- What’s The Difference Between Spaying And Neutering?
- The Procedure Involved Before Spaying/Neutering
- The Procedure Involved During Spaying/Neutering
- Why Spay Your Dog?
- Spaying/Neutering Postoperative Instructions
There are some common questions every dog owner would like to educate themself with; one of these is about’ spaying a dog’.
If you are a beginner, there might be some questions that need to be answered, ranging from the spaying and neutering procedure and what they do when spaying a dog?
What’s The Difference Between Spaying And Neutering?
Spaying is a medical procedure that involves the removal of a female dogs’ reproductive organs. When the same procedure is done on male dogs, it refers to Neutering.
In female dogs, ovaries and uterus are removed, resulting in a lack of ability for the dog to reproduce. This procedure, in medical terms, is called Ovariohysterectomy (when both ovaries and uterus are removed).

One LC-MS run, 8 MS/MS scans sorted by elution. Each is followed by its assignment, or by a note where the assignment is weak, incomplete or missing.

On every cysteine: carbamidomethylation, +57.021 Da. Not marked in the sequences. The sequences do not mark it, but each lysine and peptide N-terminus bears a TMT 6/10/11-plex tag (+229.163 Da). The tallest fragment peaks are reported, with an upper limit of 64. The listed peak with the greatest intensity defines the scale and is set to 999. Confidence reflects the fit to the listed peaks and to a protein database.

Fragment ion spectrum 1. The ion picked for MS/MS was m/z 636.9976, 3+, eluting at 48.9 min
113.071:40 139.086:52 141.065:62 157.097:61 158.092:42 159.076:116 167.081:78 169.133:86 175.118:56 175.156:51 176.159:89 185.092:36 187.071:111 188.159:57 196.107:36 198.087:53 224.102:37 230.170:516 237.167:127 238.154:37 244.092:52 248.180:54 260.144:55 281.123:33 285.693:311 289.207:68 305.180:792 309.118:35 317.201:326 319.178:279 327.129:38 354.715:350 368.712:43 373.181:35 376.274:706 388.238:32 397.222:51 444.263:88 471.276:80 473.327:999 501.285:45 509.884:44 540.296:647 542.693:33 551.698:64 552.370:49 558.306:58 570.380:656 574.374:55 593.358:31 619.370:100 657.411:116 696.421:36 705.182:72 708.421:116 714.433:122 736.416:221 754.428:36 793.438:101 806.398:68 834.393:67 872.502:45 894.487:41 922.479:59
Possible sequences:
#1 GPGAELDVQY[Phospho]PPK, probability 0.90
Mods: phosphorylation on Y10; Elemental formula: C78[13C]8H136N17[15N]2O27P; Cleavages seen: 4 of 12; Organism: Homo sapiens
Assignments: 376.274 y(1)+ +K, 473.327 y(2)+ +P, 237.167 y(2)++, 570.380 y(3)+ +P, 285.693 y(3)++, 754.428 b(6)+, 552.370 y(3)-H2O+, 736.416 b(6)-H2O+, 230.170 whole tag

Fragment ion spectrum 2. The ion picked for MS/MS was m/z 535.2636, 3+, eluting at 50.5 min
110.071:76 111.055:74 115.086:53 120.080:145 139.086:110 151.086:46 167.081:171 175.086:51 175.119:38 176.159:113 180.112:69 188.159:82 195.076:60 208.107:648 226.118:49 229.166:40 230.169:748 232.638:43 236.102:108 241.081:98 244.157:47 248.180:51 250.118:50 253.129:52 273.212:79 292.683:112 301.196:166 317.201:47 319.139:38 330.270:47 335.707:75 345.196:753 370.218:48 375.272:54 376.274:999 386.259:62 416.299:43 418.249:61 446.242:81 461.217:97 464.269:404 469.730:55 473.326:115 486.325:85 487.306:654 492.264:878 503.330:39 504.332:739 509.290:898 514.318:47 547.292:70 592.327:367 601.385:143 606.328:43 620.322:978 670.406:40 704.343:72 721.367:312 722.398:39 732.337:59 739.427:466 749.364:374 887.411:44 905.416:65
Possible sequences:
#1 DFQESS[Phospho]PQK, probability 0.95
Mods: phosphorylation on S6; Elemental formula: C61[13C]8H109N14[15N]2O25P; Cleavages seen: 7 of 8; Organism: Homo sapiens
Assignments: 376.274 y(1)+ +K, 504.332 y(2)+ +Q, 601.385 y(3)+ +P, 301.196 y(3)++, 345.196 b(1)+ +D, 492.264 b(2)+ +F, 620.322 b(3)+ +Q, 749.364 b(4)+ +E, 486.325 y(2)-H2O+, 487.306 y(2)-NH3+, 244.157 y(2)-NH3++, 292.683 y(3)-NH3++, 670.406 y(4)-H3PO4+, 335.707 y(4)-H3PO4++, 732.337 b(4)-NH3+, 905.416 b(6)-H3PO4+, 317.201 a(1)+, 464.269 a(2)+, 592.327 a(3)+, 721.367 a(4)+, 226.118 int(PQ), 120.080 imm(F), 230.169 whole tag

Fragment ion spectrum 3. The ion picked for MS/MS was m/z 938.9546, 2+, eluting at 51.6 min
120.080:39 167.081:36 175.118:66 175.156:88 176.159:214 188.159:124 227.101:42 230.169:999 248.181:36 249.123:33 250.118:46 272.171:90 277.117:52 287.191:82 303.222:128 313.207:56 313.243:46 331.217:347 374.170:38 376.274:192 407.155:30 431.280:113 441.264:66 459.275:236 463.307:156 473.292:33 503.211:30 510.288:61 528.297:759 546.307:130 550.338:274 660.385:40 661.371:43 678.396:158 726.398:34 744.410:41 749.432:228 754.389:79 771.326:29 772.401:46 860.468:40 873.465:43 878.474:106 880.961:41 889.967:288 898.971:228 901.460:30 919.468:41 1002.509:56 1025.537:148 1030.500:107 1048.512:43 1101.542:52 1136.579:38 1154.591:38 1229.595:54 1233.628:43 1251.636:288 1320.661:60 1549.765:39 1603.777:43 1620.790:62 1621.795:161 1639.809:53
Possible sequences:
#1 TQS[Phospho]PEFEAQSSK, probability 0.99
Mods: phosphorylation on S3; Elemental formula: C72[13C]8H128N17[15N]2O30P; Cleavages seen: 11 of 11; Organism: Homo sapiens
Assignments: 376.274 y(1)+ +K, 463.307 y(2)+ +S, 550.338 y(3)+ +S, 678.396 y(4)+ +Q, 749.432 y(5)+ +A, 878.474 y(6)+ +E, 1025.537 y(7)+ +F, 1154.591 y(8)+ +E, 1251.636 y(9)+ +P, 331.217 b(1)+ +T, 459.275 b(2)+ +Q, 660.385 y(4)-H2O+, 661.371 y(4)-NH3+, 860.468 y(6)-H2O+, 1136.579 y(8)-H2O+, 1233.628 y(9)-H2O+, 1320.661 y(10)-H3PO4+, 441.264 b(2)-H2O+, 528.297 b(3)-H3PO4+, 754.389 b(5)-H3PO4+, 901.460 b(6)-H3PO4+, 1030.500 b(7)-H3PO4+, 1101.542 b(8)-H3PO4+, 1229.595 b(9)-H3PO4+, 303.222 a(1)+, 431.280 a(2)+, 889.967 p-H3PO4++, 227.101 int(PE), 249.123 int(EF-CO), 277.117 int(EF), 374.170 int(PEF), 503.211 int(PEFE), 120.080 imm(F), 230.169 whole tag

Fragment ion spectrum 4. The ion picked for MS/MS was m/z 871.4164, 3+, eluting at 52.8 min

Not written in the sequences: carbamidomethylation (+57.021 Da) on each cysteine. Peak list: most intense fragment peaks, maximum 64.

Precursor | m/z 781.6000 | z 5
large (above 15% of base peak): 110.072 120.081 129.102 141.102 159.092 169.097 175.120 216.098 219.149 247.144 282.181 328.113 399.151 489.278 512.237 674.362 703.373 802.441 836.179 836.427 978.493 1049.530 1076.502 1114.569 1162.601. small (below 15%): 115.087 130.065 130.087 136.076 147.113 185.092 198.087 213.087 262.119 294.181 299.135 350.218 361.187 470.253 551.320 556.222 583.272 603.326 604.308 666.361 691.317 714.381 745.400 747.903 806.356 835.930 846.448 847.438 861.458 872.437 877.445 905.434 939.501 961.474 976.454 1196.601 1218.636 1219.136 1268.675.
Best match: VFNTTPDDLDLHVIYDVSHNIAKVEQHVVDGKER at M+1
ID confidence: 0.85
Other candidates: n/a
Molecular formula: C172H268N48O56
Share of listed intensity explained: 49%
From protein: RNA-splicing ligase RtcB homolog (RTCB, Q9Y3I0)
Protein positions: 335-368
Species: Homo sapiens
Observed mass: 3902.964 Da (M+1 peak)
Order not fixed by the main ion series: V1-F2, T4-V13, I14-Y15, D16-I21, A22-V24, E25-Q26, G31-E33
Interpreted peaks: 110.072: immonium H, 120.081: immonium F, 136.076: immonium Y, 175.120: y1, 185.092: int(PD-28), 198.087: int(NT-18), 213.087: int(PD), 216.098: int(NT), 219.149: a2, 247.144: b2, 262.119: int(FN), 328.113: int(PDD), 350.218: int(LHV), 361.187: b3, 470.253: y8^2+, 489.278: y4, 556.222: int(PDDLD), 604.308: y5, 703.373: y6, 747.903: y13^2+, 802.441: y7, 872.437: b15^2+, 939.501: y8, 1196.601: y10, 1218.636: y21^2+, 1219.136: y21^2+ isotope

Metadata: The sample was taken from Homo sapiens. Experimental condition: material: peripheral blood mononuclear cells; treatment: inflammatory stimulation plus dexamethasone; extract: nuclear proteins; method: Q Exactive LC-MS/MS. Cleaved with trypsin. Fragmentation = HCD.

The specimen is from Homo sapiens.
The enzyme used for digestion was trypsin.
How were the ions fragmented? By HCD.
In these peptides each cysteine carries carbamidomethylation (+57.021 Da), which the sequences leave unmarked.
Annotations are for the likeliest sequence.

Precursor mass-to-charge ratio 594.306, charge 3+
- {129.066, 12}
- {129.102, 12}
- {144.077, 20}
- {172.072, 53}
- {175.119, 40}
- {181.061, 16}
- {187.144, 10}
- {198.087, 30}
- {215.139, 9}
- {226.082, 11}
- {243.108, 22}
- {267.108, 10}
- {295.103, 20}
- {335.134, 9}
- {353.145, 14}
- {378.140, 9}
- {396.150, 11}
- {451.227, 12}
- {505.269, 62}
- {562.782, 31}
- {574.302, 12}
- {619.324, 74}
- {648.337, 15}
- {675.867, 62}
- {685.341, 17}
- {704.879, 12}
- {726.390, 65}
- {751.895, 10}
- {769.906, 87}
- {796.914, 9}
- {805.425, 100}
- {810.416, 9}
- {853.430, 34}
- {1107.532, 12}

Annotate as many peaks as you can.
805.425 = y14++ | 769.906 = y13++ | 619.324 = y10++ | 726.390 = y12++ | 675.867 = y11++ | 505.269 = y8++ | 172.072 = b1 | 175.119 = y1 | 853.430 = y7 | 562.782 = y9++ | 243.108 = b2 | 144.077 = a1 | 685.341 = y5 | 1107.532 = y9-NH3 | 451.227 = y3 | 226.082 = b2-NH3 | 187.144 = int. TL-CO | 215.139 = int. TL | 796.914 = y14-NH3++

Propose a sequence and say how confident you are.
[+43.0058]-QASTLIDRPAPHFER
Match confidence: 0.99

It is called Ovariectomy when only ovaries are removed. Both the procedures are quite safe and effective. When it comes to Neutering, both testicles and the related structures are taken off, making a male dog impotent.
The Procedure Involved Before Spaying/Neutering
A complete checkup is done before the spaying and neutering procedure to ensure the pet has no health issues. And thus, a pre-surgical blood test should be performed.
Make sure to keep the complete medical history of your pet, like underlying conditions or any current medications the pet may be undergoing. All this information may also affect the choice of anesthesia.